Most people think of roses as something you give someone as a romantic gesture, but they may also have some energy-saving value. Researchers at the University Of Texas (UT) at Austin say a new device for collecting and purifying water was inspired by a rose and significant improves on current water recovery techniques. The flower-like structure costs less than 2 cents and can produce more than half a gallon of water per hour per square meter.
The research team, led by Donglei (Emma) Fan, associate professor in UT at Austin’s Cockrell School of Engineering’s Walker Department of Mechanical Engineering, developed the origami rose-inspired approach to solar steaming for water production, using solar energy to separate salt and other impurities from water through evaporation. In a paper published in the journal Advanced Materials, the authors explain development of the solar-steaming system made from layered, black paper sheets shaped into petals. The system is attached to a stem-like tube that effectively collects and retains untreated water from any water source.
Unlike current solar-steaming technologies that are costly, bulky, and produce limited results, the research team’s method uses inexpensive, portable, and lightweight materials that happen to look just like a black-petaled rose in a glass jar.
“We were searching for more efficient ways to apply the solar-steaming technique for water production by using black filtered paper coated with a special type of polymer, known as polypyrrole,” Fan says.
Polypyrrole is a material known for its photothermal properties. Its strength is converting solar light into thermal heat.
Fan says the flower idea was inspired by a book she read in high school called The Black Tulip by Alexandre Dumas. She found the rose ideal because its structure allowed more direct sunlight to hit the photothermic material—with more internal reflections— than other floral shapes and enlarged the surface area for water vapor to dissipate from the material.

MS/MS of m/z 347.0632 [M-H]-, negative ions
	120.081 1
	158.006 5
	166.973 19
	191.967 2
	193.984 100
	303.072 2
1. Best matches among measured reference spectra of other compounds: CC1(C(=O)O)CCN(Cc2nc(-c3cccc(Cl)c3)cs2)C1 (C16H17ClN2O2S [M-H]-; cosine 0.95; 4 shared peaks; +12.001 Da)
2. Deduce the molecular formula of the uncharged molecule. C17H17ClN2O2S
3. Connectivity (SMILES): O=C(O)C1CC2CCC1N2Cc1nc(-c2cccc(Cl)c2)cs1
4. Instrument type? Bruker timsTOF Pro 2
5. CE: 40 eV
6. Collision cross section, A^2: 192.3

The device collects water through its stem-like tube, feeding it to the flower-shaped structure on top. It can also collect rain drops coming from above. Water flows to the petals where the polypyrrole material coating the flower turns the water into steam. Impurities naturally separate from water when condensed in this way.
“We designed the purification-collection unisystem to include a connection point for a low-pressure pump to help condense the water more effectively,” says Weigu Li, a Ph.D. candidate in Fan’s lab and lead author on the paper. “Once it is condensed, the glass jar is designed to be compact, sturdy and secure for storing clean water.”
The device removes any contamination from heavy metals and bacteria, and it removes salt from seawater, producing clean water that meets drinking standard requirements set by the World Health Organization.
“Our rational design and low-cost fabrication of 3D origami photothermal materials represents a first-of-its-kind portable low-pressure solar-steaming-collection system,” says Li. “This could inspire new paradigms of solar-steaming technologies in clean water production for individuals and homes.”